“God has given each of you a gift from His great variety of spiritual gifts. Use them well to serve one another (1 Peter 4:10)”
In a couple of days I would have completed, Deo Volente, three score and ten years on this planet. I practise good nutrition (most of the time), keep to a weekly exercise programme, and devise ways of maintaining a stress-free existence. I feel fine physically, apart from the occasional ache and pain. My doctors say to keep on doing whatever I’m doing.
However, last week, as I was walking to my Gate at Miami Airport, an oncoming individual, nodded to me and held out his hand in greeting and said, “Nice to see you, Mr. Walcott”. I said to him, “You got it wrong, Sir, my name is Springer.” And he said, “Oh, I’m sorry, I thought you were the poet Derek Walcott”. I said to myself …but Nobel Prize winner Derek Walcott is more than a decade older than I am. That incident did a little temporary psychological damage to my psyche and I then realised that people need people to tell them that they look younger than they do.
At this time of the year, I am reminded of the anniversary of my weekly column which started in July 1993 after a visit to Singapore. I returned to Barbados with a clarion call “Barbados – the Singapore of the Caribbean”. On this occasion, I am fresh out of a visit to Malaysia where development has taken place so rapidly in the last 25 years that I am tempted to make similar sentiments. Singapore’s mantra is “People are our greatest resource. We must develop them to the fullest.” Malaysia plans and executes in similar vein.
When we think of it many countries, in defence of their slow rate of development, hide behind the statistic of no natural resources. They often ignore the fact that all countries in the world have people as a resource and that the No. 1 order of business is to develop that resource. Singapore, indeed all of the Asian tigers, including Taiwan, South Korea and Hong Kong and now Malaysia, have progressed, through visionary leadership, to become world leaders within periods of 20-30 years because they have focused on the development of their people. Once the intellectual, emotional, physical and spiritual elements of people have been developed, they can make a collective contribution towards sustainable development of a country including its social, cultural, environmental and economic components.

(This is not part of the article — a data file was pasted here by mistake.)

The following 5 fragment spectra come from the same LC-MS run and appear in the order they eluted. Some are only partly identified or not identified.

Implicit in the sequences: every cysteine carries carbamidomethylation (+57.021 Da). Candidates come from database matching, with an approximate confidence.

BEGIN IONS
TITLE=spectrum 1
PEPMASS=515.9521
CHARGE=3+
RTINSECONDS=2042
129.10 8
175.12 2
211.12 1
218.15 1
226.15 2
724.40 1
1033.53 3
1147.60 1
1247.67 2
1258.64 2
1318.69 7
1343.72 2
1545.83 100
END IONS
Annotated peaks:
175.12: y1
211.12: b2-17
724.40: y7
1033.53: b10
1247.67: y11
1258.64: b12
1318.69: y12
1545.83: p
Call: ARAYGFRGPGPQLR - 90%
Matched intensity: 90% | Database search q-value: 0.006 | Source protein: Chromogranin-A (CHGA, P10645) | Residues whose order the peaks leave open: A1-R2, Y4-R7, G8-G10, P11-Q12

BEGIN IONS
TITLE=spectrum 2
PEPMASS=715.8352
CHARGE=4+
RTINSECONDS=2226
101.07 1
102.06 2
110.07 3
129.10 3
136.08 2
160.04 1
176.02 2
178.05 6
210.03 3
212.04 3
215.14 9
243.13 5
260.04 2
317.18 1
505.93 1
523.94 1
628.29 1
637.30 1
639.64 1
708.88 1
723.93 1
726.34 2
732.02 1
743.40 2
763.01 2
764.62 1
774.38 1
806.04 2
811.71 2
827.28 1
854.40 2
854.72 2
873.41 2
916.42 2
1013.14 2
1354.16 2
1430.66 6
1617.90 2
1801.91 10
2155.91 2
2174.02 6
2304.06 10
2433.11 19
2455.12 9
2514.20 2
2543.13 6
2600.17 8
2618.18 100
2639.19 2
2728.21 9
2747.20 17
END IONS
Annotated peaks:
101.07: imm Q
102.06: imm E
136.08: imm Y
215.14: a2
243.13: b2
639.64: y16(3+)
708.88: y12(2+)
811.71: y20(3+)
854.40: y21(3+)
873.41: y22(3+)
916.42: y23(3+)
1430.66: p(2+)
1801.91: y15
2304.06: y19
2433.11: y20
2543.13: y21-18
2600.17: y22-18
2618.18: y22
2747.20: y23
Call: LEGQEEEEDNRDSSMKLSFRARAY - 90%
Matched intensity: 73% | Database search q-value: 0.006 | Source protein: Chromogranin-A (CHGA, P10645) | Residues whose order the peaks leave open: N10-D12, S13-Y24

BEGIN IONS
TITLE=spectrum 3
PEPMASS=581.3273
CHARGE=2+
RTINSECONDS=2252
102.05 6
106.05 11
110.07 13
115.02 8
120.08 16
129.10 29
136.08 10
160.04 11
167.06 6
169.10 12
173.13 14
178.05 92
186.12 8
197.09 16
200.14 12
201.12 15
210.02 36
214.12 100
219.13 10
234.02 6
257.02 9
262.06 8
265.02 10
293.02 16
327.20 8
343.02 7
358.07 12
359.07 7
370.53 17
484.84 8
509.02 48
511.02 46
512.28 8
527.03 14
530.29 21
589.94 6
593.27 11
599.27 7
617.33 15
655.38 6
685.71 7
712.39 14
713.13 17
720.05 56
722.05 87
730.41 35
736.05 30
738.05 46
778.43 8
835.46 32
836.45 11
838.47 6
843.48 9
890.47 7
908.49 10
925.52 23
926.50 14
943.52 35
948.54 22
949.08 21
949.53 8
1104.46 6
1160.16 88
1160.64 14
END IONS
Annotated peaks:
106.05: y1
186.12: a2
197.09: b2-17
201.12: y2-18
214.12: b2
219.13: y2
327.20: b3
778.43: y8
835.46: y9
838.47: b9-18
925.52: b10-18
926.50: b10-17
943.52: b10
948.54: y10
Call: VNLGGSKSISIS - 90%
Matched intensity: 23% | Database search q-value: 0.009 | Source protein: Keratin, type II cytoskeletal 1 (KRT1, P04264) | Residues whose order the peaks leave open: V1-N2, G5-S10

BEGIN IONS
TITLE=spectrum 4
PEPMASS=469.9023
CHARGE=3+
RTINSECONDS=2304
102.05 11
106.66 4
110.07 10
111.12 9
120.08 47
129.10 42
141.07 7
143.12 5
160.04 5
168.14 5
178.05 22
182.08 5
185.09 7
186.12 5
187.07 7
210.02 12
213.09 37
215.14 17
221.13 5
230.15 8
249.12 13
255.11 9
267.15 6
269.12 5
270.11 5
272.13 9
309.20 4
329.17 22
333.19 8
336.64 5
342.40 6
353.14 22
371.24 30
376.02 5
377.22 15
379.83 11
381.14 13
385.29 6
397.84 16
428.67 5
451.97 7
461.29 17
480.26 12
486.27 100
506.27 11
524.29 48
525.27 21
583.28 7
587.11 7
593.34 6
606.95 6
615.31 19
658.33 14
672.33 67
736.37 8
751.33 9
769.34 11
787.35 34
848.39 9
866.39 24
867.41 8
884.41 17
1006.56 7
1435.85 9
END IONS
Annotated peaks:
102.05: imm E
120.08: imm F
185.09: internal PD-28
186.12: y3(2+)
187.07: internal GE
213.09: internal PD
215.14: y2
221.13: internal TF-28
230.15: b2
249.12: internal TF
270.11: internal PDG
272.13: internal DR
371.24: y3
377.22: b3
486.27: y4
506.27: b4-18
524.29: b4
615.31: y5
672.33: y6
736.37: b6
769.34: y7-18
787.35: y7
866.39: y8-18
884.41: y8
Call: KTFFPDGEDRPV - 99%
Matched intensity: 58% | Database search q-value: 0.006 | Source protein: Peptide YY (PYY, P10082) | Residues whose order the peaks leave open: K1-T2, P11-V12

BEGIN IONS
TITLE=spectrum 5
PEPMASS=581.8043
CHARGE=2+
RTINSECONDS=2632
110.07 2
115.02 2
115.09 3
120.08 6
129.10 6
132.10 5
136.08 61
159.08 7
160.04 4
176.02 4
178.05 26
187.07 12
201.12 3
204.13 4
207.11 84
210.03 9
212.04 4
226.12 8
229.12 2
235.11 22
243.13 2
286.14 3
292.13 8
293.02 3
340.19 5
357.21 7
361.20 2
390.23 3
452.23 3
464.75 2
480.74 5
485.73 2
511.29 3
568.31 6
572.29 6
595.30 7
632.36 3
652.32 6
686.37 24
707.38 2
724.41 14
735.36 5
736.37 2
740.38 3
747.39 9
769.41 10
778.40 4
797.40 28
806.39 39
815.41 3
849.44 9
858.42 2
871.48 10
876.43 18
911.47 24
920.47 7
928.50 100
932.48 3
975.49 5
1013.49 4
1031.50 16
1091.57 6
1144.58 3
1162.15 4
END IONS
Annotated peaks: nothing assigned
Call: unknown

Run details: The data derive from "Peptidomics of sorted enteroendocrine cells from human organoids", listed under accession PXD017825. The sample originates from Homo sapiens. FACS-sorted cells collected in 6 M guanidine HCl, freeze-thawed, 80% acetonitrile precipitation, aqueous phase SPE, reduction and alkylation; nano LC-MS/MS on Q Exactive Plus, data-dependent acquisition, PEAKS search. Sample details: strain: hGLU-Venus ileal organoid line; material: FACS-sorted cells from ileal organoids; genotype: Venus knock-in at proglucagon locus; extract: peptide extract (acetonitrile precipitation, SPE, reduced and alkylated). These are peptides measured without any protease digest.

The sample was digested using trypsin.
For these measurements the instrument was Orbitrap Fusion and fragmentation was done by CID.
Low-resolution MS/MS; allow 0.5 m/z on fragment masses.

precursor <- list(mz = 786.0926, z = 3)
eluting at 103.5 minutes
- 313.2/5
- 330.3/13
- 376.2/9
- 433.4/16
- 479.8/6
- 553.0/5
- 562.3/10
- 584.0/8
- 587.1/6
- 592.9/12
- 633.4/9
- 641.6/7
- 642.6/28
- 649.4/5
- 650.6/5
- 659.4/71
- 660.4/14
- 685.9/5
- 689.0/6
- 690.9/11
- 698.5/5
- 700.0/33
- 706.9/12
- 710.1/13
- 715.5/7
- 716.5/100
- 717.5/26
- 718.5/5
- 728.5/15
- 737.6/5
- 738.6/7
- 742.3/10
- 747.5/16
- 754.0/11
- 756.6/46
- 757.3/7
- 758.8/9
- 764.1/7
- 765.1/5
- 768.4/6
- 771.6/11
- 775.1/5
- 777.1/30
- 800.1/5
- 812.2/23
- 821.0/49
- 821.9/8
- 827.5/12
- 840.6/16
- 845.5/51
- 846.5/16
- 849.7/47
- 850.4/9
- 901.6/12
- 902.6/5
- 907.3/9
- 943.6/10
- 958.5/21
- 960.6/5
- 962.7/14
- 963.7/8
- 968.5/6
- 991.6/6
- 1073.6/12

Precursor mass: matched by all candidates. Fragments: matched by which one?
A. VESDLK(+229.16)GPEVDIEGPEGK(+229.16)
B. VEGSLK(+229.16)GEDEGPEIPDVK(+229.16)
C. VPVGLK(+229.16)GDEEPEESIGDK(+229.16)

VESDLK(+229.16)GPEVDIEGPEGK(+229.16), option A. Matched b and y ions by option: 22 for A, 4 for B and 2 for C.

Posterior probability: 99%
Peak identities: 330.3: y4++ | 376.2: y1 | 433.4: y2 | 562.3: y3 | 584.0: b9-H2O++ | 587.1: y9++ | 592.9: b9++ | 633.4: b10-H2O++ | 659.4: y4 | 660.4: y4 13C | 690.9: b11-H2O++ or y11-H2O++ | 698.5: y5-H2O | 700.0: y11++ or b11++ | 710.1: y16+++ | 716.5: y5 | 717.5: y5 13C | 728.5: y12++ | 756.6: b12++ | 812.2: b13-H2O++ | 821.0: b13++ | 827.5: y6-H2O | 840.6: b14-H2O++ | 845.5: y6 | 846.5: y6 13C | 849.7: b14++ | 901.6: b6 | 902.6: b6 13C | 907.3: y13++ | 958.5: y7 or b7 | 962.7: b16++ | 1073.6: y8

It is one thing to have a sound educational mandate which may be reflective of the number of graduates per year or targets of number of graduates per household. It is another thing to ensure that these graduates have been trained in disciplines which are consistent with the need of the sectors which drive the economy. In Singapore, for example, they developed Universities to educate and through research create ideas; and Community Colleges to educate and train individuals in disciplines consistent with the manpower demand in the business sectors which drive the economy of the country.
It was interesting to observe developments in Malaysia. Two things stand out: the first is in the relatively new bio-technology sector, which is a field of applied biology that involves the use of living organisms and bioprocesses in engineering, technology, medicine and other fields requiring bio-products, in one of the companies we visited the average age was 29 years in an employee population of over 300. The CEO looked to be under 40 and the one person that looked over 40 happened to be a special advisor.
We in the Caribbean, therefore, need to sharpen our vision about the future, identify the sectors which will drive the economy, and then educate and train our people, within the limits of the funds available, to participate in the process of developing the economy.
The other observation was made by former Malaysian Prime Minister, Mahathir Mohamad, when he was addressing the Malaysia/Africa Business Forum. He advised that, if we want to benefit from the synergies of interaction of partnerships between countries, we have to move people between the countries. A Malaysian going to an African country may share technology with his/her African counterpart. He/she may identify areas of opportunity which were previously ignored in the African country and Africans may determine new applications of the Malaysian technology in their own space, which may have been missed as an opportunity by the Malaysians who were less familiar with the African environment; and, of course, vice versa.
This is a manifestation of why people need people. As is stated in the poem “Everyone Needs Someone” by Helen Steiner-Rice, “People need people and friends need friends and we all need love for a full life depends… Not on vast riches or great acclaim, not on success or on worldly fame, but just in knowing that someone cares and holds us close in their thoughts and prayers.”
People possess the brain power, right brain or left brain. People need people to stimulate their brains and hopefully we can get the appropriate combinations to express full love and harmony. Let the psychologists have a field day in this arena, but let us get back to the basics and develop our human resources to the fullest so that we can play out the vision “Barbados – the #1 Entrepreneurial Hub in the world by 2020.”